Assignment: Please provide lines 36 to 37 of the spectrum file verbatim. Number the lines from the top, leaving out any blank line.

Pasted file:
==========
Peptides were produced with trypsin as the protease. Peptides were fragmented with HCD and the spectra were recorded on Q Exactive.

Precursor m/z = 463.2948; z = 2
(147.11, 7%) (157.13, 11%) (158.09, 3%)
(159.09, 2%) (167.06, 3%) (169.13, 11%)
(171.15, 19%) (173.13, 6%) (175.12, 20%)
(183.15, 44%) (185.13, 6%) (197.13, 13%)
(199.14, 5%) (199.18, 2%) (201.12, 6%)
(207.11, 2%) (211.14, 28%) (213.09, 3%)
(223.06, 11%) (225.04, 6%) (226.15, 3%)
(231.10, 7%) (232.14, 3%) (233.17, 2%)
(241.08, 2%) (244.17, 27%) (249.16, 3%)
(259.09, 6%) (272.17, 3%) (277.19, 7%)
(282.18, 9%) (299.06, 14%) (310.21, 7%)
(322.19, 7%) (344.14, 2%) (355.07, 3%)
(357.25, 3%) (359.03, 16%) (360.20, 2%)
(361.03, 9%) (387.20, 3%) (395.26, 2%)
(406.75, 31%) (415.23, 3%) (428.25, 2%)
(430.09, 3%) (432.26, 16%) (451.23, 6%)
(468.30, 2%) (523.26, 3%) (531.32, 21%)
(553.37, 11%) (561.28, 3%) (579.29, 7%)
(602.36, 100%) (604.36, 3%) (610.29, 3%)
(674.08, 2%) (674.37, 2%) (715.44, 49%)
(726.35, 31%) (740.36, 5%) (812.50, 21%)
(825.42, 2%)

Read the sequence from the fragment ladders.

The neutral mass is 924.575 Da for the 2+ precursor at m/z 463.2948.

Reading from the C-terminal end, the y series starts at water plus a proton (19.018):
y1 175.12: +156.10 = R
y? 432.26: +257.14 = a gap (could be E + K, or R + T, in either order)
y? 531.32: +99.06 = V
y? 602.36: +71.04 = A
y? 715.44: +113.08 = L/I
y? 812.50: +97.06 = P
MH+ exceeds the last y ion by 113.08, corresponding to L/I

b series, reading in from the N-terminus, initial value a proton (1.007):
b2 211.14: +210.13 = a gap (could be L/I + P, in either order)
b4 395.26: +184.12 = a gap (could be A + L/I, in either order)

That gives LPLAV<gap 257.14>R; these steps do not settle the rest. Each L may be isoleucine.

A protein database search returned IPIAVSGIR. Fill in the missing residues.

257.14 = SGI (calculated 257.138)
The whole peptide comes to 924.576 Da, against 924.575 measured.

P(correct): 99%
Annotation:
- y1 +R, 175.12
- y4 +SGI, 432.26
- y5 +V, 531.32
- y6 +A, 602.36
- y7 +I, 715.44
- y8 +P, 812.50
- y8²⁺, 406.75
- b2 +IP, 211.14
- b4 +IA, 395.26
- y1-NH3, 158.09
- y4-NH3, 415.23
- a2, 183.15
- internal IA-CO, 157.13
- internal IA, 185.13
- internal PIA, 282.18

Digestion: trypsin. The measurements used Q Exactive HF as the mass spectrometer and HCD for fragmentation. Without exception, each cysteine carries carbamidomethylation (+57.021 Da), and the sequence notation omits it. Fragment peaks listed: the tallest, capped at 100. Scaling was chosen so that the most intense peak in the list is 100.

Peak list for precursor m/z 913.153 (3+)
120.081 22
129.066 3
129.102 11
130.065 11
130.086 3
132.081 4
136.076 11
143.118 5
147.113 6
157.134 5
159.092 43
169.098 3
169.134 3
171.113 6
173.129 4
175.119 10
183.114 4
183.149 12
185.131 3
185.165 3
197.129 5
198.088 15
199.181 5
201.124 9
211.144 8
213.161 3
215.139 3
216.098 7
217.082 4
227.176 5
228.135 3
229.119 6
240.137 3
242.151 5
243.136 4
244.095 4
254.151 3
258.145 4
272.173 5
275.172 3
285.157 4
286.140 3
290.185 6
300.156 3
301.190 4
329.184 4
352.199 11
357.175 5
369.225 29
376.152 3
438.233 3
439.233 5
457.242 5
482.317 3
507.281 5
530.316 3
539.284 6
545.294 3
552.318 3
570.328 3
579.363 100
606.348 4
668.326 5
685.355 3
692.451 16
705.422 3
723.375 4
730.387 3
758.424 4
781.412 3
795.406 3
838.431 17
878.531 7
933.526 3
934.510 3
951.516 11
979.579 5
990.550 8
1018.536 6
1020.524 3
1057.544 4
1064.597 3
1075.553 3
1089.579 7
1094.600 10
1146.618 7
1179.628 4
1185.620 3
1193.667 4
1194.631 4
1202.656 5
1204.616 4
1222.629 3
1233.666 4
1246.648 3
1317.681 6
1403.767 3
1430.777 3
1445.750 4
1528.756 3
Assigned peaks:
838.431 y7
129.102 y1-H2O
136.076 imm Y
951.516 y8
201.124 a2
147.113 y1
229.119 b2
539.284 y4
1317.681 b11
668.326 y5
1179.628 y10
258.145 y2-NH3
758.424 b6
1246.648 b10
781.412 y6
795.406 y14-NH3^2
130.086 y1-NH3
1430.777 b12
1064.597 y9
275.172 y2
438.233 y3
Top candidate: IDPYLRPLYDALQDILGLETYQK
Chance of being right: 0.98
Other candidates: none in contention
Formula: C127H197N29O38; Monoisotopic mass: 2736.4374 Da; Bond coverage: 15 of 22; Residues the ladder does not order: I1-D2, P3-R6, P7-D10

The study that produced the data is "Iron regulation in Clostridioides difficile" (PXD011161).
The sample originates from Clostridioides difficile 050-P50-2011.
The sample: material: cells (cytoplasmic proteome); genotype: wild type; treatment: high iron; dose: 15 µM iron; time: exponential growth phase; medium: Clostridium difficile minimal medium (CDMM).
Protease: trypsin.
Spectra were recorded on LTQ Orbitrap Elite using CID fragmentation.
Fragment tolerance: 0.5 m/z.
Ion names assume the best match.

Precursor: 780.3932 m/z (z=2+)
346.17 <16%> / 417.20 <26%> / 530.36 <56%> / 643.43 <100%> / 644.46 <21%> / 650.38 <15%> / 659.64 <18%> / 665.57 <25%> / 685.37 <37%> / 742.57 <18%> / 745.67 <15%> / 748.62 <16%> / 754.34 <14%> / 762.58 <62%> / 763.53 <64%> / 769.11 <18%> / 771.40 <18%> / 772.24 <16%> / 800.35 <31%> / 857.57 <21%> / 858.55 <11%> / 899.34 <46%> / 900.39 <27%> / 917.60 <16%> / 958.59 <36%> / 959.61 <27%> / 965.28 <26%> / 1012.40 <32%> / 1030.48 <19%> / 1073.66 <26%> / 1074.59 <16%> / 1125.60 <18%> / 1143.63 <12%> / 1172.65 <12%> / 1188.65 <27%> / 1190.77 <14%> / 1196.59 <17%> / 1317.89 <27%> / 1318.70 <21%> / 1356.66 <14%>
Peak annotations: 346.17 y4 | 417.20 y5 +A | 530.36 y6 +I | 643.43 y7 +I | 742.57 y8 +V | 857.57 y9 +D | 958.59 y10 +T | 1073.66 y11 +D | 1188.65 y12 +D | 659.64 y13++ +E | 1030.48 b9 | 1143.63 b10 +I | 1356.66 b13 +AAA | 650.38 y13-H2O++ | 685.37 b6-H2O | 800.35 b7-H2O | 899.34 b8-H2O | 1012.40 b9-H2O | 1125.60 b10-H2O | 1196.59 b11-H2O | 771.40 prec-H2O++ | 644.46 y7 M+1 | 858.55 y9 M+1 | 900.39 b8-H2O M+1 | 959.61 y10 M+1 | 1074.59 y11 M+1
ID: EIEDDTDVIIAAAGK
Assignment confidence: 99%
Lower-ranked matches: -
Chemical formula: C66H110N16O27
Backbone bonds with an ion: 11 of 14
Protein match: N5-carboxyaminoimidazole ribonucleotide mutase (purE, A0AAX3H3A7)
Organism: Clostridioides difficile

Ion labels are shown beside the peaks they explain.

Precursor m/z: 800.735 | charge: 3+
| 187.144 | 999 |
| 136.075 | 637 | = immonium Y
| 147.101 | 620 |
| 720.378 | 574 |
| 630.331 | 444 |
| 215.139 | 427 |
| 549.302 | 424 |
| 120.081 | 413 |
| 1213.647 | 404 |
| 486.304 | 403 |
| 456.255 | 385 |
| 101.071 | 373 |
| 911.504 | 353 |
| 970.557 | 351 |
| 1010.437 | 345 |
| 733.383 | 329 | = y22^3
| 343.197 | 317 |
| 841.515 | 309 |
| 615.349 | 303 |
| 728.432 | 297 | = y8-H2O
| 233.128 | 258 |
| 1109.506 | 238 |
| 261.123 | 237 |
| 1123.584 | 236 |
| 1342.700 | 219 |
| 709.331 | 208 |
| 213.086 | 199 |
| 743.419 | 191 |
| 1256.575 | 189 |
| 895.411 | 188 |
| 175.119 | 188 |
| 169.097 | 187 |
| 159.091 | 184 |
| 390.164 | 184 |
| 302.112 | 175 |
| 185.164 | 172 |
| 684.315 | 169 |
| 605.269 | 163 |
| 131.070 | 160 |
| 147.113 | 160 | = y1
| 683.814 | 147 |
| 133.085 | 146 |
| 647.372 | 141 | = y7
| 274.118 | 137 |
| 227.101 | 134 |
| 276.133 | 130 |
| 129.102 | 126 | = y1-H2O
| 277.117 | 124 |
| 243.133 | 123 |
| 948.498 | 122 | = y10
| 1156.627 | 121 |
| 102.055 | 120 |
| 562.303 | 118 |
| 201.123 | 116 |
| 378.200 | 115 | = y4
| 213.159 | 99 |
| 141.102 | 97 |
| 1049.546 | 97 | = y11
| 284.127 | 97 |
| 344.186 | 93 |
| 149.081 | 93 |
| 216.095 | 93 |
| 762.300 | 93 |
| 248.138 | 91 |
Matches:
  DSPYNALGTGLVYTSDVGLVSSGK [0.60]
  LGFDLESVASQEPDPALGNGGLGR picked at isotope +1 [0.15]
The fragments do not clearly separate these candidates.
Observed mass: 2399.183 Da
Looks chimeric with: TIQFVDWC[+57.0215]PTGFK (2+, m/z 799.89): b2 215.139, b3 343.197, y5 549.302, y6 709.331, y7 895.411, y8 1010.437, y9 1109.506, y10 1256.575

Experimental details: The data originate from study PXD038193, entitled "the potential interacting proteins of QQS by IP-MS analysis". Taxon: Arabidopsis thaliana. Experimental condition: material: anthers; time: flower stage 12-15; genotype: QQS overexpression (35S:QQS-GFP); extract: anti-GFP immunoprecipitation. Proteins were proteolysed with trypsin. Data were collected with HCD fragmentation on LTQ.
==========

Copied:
b2 211.14: +210.13 = a gap (could be L/I + P, in either order)
b4 395.26: +184.12 = a gap (could be A + L/I, in either order)